When horse people talk with each other, we often find ourselves laughing at how we view the world versus how non-equestrians see it. For instance, other people see the spacers in sidewalks, we see them as cavaletti. Non-equestrians note the mile markers on highways, we count the number of “strides” between them.  Other people simply get on the moving sidewalks at airports.  When my son misjudged how to get on one, he turned to me and said he “chipped in.” Most people politely wait for others to move out of their way.  Equestrians poke the person in the side, cluck, and say “Over!” (I’m not joking. One day while traveling for business I absent-mindedly did that to someone in the TSA line at La Guardia. The poor man I poked was so shocked he just grabbed his stuff and hurried off.)

I was reminded of this when my son was on a school trip in New York touring the Body Worlds exhibition in Discovery Times Square.  The exhibit is composed of preserved human and animal bodies and body parts that are preserved using a technique called plastination, which shows the inner structures, muscles and tendons and ligaments, as they would appear without the covering of skin.  Pretty cool, seeing how everything under the skin works while performing a task, right? While other kids were noticing the various muscle groups in action, my son saw something completely different.  He sent me the picture below in a text with the comment, “His heels aren’t down.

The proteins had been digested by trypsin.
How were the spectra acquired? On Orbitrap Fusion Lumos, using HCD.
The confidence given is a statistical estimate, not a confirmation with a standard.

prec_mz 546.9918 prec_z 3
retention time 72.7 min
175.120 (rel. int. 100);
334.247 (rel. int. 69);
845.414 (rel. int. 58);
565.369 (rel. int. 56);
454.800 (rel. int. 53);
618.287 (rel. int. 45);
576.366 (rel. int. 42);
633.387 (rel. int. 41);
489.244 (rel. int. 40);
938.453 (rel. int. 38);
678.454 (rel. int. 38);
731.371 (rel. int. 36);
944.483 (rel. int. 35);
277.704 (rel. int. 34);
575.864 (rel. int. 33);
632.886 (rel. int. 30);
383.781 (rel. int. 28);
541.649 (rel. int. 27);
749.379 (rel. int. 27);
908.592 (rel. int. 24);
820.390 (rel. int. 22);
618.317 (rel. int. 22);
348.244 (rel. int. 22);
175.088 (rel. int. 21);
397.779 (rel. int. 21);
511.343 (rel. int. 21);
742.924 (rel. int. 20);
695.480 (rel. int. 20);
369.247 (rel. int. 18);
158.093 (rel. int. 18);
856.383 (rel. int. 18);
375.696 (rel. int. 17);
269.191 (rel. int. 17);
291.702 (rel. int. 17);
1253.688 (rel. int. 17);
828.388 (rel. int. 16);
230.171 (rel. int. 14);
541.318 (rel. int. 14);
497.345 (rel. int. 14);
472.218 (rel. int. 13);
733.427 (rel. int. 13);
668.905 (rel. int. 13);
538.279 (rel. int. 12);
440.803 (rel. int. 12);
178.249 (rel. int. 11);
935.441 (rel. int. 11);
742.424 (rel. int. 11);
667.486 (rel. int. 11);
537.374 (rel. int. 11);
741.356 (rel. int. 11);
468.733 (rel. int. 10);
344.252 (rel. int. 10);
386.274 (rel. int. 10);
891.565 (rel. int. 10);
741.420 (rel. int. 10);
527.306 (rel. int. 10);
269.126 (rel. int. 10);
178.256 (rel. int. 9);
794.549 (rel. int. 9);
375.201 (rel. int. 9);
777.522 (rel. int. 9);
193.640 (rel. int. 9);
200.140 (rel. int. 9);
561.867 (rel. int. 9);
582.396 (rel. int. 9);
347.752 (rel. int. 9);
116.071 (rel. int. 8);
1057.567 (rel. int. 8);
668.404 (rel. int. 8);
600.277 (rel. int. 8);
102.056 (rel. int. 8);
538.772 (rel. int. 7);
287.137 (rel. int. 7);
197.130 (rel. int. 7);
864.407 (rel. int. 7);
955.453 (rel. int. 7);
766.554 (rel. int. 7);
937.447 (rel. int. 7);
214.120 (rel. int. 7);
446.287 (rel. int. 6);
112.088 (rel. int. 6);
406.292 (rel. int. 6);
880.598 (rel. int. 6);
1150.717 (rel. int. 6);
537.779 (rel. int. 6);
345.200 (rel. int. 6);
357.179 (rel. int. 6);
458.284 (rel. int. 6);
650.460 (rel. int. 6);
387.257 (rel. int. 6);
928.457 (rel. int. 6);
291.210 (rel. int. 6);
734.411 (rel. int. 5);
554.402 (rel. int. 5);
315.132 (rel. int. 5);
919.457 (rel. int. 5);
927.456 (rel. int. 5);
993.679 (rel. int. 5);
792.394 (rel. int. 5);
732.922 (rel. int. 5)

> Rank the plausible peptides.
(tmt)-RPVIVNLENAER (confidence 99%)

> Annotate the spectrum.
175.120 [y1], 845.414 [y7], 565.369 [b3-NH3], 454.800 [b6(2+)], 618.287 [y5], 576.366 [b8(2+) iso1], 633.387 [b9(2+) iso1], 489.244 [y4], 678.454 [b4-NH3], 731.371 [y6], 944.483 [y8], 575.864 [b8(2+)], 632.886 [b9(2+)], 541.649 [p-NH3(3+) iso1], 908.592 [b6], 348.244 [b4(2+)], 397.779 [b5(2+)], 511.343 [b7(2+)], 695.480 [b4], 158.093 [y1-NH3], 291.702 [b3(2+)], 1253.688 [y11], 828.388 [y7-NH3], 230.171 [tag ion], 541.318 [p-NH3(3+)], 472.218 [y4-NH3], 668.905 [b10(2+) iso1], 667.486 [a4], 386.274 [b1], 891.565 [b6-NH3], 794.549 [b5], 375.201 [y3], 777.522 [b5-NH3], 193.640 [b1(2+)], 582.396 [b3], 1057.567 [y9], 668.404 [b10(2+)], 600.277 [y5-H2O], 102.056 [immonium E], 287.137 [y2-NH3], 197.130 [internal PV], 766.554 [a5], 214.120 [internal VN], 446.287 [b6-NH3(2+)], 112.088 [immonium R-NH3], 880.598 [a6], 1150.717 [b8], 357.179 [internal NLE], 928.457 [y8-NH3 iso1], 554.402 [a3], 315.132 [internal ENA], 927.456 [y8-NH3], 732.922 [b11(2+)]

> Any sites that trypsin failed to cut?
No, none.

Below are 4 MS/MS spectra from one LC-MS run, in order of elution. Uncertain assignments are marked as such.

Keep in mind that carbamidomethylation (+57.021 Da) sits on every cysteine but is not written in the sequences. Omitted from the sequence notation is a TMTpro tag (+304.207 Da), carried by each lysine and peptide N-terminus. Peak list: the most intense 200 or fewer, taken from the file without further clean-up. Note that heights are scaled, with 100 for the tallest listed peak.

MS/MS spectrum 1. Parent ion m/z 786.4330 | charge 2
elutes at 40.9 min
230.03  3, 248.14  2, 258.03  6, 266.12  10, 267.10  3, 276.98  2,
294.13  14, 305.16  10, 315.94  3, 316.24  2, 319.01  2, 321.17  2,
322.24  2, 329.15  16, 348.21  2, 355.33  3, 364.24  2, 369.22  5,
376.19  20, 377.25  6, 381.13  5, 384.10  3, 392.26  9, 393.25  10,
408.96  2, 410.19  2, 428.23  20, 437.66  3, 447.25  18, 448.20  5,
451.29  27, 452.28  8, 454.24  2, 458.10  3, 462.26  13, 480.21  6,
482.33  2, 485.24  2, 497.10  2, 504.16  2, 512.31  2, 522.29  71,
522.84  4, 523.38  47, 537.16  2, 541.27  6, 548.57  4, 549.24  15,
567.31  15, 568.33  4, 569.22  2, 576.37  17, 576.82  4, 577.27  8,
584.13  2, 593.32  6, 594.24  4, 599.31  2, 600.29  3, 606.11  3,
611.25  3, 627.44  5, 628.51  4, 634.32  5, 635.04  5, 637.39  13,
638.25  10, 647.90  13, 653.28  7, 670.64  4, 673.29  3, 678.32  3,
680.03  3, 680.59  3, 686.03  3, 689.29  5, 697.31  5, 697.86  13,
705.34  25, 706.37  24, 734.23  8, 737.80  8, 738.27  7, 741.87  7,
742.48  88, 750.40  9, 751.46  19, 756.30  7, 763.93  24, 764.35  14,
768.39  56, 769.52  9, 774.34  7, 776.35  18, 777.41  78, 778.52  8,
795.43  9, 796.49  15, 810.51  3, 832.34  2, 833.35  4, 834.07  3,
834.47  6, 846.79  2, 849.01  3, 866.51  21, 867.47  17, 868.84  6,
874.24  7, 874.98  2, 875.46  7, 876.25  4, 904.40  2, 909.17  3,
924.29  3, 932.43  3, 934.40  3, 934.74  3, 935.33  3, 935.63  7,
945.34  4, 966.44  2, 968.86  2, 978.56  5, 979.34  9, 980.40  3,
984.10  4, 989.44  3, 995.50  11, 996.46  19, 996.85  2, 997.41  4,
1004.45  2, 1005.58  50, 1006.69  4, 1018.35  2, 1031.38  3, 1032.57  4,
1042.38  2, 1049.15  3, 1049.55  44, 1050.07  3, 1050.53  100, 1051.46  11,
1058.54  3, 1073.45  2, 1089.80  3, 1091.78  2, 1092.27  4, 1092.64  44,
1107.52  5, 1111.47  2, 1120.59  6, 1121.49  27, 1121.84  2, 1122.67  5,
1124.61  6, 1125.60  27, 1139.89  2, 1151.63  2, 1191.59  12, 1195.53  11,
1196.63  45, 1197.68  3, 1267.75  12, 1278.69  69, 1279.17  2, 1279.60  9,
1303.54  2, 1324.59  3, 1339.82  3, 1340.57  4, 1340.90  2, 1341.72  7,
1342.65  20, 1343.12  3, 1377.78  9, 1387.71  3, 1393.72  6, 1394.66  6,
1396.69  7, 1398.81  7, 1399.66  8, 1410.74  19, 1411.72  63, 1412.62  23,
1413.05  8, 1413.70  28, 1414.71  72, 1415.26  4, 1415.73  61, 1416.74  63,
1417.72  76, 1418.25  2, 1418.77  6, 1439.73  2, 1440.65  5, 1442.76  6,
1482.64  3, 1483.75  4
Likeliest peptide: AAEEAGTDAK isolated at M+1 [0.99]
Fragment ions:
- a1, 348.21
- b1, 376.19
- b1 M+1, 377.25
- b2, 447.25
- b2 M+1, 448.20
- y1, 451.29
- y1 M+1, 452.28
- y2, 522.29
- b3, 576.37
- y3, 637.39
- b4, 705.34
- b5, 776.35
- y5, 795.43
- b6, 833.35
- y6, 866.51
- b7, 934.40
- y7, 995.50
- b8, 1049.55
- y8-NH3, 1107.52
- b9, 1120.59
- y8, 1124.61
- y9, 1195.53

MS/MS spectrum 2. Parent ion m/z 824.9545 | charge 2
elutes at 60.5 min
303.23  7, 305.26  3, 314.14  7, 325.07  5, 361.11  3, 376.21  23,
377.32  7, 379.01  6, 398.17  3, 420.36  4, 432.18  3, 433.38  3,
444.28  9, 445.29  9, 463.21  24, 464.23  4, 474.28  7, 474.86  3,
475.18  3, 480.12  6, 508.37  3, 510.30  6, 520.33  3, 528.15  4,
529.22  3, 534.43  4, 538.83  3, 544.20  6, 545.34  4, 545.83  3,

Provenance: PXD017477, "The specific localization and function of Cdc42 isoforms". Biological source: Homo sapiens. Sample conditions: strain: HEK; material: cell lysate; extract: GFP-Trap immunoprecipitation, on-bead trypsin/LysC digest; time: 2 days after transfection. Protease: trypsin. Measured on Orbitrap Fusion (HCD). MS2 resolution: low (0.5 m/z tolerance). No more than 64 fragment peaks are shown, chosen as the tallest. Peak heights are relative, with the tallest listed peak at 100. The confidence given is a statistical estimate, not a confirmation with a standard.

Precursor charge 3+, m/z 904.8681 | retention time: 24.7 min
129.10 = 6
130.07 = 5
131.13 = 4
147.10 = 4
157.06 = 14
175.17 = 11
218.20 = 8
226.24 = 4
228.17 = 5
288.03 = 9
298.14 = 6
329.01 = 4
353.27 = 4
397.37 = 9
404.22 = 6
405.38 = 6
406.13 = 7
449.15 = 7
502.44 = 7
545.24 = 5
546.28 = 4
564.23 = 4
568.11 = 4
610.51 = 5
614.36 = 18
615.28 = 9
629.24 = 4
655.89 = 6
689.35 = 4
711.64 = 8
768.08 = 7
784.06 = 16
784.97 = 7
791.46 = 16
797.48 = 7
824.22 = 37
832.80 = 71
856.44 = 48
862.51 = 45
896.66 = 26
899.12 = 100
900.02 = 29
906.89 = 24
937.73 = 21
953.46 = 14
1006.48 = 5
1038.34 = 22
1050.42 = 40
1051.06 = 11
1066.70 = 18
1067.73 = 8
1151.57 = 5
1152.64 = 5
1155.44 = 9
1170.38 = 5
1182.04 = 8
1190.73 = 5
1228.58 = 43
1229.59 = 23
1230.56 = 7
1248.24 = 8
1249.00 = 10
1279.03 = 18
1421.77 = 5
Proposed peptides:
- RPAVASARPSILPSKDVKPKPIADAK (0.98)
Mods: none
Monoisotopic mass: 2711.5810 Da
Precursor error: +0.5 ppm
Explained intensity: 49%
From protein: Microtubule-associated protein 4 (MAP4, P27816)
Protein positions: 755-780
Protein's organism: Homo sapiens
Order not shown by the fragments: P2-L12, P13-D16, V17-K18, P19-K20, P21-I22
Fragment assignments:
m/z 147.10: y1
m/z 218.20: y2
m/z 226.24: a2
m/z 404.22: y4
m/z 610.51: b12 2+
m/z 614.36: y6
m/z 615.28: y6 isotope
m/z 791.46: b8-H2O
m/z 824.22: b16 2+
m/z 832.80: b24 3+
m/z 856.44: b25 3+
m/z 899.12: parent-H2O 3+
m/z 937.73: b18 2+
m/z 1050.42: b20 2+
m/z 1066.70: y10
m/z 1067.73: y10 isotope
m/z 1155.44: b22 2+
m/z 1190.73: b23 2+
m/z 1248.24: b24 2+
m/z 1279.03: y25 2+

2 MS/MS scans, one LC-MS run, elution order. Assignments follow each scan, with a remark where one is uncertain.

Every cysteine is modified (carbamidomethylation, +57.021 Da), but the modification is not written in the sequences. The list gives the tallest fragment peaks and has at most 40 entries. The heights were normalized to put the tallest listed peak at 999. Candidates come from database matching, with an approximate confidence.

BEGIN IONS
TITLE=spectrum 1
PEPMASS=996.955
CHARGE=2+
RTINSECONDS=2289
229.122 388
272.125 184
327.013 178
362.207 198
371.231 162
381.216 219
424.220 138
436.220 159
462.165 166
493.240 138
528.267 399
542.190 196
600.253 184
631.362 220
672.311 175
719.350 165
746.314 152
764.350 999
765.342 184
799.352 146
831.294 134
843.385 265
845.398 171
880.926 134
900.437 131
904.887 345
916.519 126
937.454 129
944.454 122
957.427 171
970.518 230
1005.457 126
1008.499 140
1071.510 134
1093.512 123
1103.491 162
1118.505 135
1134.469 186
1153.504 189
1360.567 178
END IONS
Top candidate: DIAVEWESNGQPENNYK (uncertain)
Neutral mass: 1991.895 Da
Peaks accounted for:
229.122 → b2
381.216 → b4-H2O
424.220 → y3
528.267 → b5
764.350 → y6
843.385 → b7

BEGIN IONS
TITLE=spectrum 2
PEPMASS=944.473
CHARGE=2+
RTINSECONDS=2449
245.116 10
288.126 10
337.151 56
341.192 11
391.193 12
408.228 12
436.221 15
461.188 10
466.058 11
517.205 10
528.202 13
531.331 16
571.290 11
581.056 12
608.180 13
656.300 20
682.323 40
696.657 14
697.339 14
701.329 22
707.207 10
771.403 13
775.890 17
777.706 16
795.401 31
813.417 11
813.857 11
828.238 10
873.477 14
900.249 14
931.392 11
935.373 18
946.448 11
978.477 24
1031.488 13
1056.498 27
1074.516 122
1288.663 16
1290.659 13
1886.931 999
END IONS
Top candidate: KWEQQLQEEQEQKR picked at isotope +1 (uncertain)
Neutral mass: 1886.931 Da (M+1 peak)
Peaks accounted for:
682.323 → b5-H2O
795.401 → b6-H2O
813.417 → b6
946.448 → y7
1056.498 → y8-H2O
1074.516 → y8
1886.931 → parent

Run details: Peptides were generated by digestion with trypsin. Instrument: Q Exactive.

Body Worlds' Rearing Horse and Rider

Body Worlds’ Rearing Horse and Rider

Later in the day he sent a text from the ice skating rink at Rockefeller Center: “Watching the skaters at Rockefeller Center.  They look like they’re doing spiral-ins and leg yields. Excellent crossover of the hind legs.”  That little observation caused me to spit my coffee all over my laptop keyboard.

A few days later we found ourselves at our favorite Christmas tree farm for our annual evergreen sacrifice to the gods of Yule (Or Amazon, depending on your viewpoint.)  Now, anyone else might look at discarded evergreen branches as garbage.  Others might look at them as greenery for wreaths or garland.  An equestrian, however, sees nothing quite so mundane.  Nope, an equestrian sees that pile of evergreen branches as a brush jump, specifically fence #1 in the Cherryville Farms 2014 Hunter Derby.

And of course, there are the hay bales, which to most people might appear to be outlining the parking area for Christmas tree patrons, but to an equestrian is clearly fence #2.

Yep.  We’re equestrians.  When your viewfinder in life is between two furry ears, you just see things differently.